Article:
No particular reason, I just let the IME choose. –  LaC Aug 1 '11 at 15:13
    
IMEs often have non-standard conversions, which can be confusing in cases like this, since ~にくい and ~がたい aren't equivalent. It's probably best to use hiragana here. Back on topic, I've found many "neutral" examples of ~にくい with 無意思自動詞, such as 「水と油は混ざりにくい。」 or 「この地方は冬にも雪が降りにくい。」. Neither of these necessarily imply that the speaker considers the actions (混ざる, 降る) undesirable. (In fact, if you were making a vinaigrette, 混ざる would be very desirable.) Now I'm wondering if it has more to do with whether the quality marked by ~にくい can be empirically or objectively tested. –  Derek Schaab Aug 1 '11 at 15:28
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I will go in conjecture mode here, as I do not have the knowledge of the validity in question.

(Question 1) Why is ほどけにくい acceptable while とけにくい unacceptable?

I guess that it's related to the subject. A shoelace, in English too, gets loose and unties itself. The shoelace can do the action of untying itself, with ease or not, hence the (claimed) validity of ほどけにくい. However, the problem cannot solve itself, it needs an external intervention, an external agent for whom it will be hard. So, you couldn't say とけにくい since there is no notion of ease for the problem itself which cannot do anything.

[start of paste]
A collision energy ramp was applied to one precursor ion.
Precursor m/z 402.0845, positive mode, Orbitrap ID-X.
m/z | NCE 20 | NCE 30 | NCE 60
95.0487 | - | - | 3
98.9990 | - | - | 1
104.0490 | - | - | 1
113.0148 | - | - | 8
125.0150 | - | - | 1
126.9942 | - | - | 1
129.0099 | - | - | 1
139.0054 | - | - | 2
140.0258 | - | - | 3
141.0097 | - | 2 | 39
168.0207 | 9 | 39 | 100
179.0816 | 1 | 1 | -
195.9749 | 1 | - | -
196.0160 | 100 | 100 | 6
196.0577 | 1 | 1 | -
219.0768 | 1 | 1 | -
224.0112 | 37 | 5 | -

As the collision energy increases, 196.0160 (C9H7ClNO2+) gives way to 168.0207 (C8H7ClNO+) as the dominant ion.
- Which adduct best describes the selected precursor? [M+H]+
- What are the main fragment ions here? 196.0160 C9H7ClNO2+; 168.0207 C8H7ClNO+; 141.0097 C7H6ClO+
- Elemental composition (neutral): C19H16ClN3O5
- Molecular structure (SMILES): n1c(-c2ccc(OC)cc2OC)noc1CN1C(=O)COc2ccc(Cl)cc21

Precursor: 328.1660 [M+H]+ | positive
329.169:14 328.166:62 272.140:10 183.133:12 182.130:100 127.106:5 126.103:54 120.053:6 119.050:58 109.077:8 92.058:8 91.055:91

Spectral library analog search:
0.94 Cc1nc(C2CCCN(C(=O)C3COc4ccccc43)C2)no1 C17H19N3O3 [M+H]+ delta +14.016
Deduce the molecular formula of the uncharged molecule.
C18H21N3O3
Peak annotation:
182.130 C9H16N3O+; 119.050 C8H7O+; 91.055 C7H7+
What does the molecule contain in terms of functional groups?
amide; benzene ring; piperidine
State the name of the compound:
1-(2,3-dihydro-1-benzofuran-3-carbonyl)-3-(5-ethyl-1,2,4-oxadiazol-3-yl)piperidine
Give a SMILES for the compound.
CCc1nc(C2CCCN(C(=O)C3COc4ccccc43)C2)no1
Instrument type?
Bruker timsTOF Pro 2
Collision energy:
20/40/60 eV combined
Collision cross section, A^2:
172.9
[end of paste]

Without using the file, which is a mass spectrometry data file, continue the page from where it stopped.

Following the logic of "I cannot assign ability to an inanimate subject", it should cause both to be unacceptable since both are intransitive and by extension force the existence of the "inanimate subject"

I think that the shoelace is active as I tried to explain, and that it then does not fit the "inanimate" constraint.

(Question 2) If it is true that there are cases for which Intransitive+にくい are acceptable, does it imply that there are cases for which Intransitive+られる (Potential form) are acceptable?

I think that

  • as I just said, some intransitive+にくい are possible, and
  • sentences like ドアが開かれない are perfectly valid in contexts like "once locked, the door can't open itself."

(EXTRA Question 2.1) If there are cases for which Intransitive+られる (Potential form) are acceptable, how do we decide if we can assign ability/potential to an inanimate subject?

Well, I think I gave a constructive proof of intransitive+rareru potential form. I reckon you have to simply think about the meaning of the verb, who/what does the action (or even wonder "is it an action?") and then, it should be obvious if I'm right.